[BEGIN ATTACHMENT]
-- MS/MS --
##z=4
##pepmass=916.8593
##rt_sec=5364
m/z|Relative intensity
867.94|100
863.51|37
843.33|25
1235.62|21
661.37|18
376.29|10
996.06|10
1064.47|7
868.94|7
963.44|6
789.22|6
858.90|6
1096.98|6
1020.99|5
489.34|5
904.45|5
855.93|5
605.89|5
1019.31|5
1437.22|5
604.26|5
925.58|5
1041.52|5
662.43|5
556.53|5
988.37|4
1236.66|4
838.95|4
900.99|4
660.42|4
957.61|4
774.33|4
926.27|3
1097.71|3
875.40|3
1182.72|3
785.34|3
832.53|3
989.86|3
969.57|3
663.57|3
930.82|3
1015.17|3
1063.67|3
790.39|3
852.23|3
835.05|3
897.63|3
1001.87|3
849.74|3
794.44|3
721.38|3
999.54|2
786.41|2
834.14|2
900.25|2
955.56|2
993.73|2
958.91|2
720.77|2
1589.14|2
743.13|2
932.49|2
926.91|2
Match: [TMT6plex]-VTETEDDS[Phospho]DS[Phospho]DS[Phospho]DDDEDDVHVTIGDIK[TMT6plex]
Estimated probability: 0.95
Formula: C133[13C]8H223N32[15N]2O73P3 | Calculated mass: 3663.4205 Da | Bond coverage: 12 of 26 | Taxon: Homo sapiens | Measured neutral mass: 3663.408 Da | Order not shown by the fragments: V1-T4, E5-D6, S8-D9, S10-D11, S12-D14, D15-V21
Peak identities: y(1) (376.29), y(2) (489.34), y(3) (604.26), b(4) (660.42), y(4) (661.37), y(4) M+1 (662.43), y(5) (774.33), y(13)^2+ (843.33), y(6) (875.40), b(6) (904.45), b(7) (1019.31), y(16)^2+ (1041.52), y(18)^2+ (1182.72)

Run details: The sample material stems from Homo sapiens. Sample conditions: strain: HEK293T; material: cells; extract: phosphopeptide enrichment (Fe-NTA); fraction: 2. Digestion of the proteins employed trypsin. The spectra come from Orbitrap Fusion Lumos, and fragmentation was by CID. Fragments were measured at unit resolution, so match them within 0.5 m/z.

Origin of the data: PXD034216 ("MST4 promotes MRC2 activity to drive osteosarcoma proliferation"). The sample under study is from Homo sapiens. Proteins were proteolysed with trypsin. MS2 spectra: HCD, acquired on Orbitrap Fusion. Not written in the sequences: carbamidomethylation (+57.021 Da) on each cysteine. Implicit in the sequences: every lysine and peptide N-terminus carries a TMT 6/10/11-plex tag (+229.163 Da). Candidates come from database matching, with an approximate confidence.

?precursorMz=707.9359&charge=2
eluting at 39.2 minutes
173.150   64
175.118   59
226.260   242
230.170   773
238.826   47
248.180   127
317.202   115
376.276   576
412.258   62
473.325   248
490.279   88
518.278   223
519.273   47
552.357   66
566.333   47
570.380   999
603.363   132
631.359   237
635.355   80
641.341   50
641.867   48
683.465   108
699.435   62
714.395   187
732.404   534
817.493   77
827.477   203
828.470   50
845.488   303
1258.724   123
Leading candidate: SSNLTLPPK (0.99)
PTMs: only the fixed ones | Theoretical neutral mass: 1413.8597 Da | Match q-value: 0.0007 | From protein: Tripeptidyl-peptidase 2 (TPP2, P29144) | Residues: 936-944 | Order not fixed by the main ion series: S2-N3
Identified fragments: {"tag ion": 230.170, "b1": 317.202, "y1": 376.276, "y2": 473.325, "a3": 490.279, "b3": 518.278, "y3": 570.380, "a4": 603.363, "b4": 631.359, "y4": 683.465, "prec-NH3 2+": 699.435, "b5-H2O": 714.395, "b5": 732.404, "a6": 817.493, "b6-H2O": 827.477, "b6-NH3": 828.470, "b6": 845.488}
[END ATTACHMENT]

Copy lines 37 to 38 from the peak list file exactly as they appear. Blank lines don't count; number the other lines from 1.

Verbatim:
774.33|4
926.27|3